Tom's Thoughts

Location: Granite Falls, North Carolina, United States

I'm an ordained United Methodist minister no longer pastoring churches, a former media producer with skills ten years out of date, a writer trying to sell my first novel, and a sales associate keeping body and soul together working for the People's Republic of Corporate America. I'm married to the most wonderful woman in the world, who was my best friend for 17 years before we married.

Friday, July 28, 2006

Oh, one more

Another thing I just remembered. Both liberals and conservatives say they are concerned about fair elections. The difference is in where they place their emphasis.

Liberals want every eligible voter to be able to vote. Conservatives want to keep every inelegible voter (except Ann Coulter) from voting, even if it means some (especially if it means some) elgible Democratic voters are illegally disfranchised.

More on Liberal vs. Conservative

I've been thinking more about this subject, and I have some more to say.

Liberals believe we're all in this together vs. the conservatives' every man for himself.

Except that this idea doesn't apply to rich people, corporations, or the CEOs that run them. For them it's the socializing of risk and privatizing of profit. Liberals oppose this; conservatives support it.

For conservatives, responsibility and accountablity apply only to welfare mothers. For liberals, they apply equally to CEOs and Administration officials.

Conservatives tend to believe "right to life" ends at birth. Liberals believe the woman whose body is involved also has a say-so in the situation.

Both sides give lip service to reducing the rate of abortion. Conservatives want to lower the abortion rate by outlawing abortions (except for rich women who can afford to travel to where it is legal, or else get the doctor to change the medical record to read, "D & C" instead). Liberals want to reduce the number of unplanned pregnancies.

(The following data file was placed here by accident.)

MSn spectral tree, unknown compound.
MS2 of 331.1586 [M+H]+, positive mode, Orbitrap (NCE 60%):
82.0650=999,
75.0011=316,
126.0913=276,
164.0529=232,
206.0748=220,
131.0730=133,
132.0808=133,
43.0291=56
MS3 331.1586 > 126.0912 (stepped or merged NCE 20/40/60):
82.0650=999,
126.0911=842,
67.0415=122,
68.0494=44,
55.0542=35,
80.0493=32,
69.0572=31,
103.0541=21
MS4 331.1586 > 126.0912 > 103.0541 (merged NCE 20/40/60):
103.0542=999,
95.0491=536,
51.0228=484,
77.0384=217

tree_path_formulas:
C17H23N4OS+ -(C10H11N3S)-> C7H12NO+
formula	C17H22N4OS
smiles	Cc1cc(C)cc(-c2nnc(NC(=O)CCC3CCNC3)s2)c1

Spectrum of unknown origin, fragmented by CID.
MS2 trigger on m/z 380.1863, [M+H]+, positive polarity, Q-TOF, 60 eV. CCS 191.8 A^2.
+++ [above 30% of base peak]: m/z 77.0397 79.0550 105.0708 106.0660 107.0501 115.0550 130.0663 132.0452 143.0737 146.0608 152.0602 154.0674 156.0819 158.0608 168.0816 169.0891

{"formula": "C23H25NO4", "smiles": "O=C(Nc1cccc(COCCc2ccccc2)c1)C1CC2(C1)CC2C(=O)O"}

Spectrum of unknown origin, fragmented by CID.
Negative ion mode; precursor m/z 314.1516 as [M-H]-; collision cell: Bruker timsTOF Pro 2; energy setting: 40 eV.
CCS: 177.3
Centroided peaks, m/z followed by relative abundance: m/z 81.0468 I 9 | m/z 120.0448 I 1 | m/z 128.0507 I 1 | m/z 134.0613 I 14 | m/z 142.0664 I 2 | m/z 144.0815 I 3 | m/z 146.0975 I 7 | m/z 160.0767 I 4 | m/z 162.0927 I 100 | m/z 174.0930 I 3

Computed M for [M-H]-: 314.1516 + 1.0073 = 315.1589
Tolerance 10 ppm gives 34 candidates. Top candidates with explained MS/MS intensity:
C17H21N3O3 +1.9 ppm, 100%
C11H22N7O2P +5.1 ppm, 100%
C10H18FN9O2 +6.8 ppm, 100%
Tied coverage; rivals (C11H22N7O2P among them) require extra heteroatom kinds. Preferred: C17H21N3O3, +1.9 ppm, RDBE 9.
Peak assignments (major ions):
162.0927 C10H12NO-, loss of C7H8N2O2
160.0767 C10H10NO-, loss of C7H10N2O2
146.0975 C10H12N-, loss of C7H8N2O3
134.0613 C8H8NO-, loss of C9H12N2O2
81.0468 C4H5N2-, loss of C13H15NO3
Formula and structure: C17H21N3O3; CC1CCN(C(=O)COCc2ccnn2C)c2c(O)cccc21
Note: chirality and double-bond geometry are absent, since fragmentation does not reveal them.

Conservatives emphasize Paul's condemnation of homosexuality; liberals emphasize Jesus' teachings on taking care of the poor. And by the way, the New Testament records many more words of Jesus on money and the exploitation of the poor than it does of Paul condemning what he regarded as sexual immorality.

Wednesday, July 26, 2006

On Israel

I haven't taken on foreign policy much here, beyond objecting to the Iraq War.

But something is going on with Israel now, and I feel compelled to say something. Anything(?)

I have strong, yet mixed, feelings concerning the whole Mid-East situation. I believe Israel has a right to exist and to defend itself. Yet I also believe the Palestinians have a right to a peaceful home nation. The way Israel is laid out, the Palestinians have two pieces of land allotted to them, much the way Pakistan had it when the Indian sub-continent was divided. One country in two parts so far divided by hostile territory would have a hard time keeping itself governed. Thus, the existence of Bangladesh.

Israel withdrew from the Gaza Strip, which may be too small to form its own country, unless you look at Andorra, Monaco, and Montenegro. It would need a lot of help from outside, but what it is getting is hostility because they had the temerity to elect a government our government and the Israelis disapproved of. Thus, hostilities continue.

Now, Hezbollah is attacking from Lebanon, and Israel is pursuing hostilities there, too. The majority of the world, it seems, wants Israel to dissolve and disappear. But the United States is not going to let that happen. I don't believe it should happen, either.

That said, I also believe that Israel is forgetting some of the lessons of history. They are treating the Palestinians almost the way Hitler and Stalin treated the Jews, which caused the formation of Israel in the modern world to begin with.

Yes, Israel has committed some atrocious actions, and yes, they still are. On the other hand, the Palestinian leadership doesn't seem to know what to do except keep pushing Israel's buttons so they have something to struggle against. What's the matter? Are they incompetent when it comes to actual governing?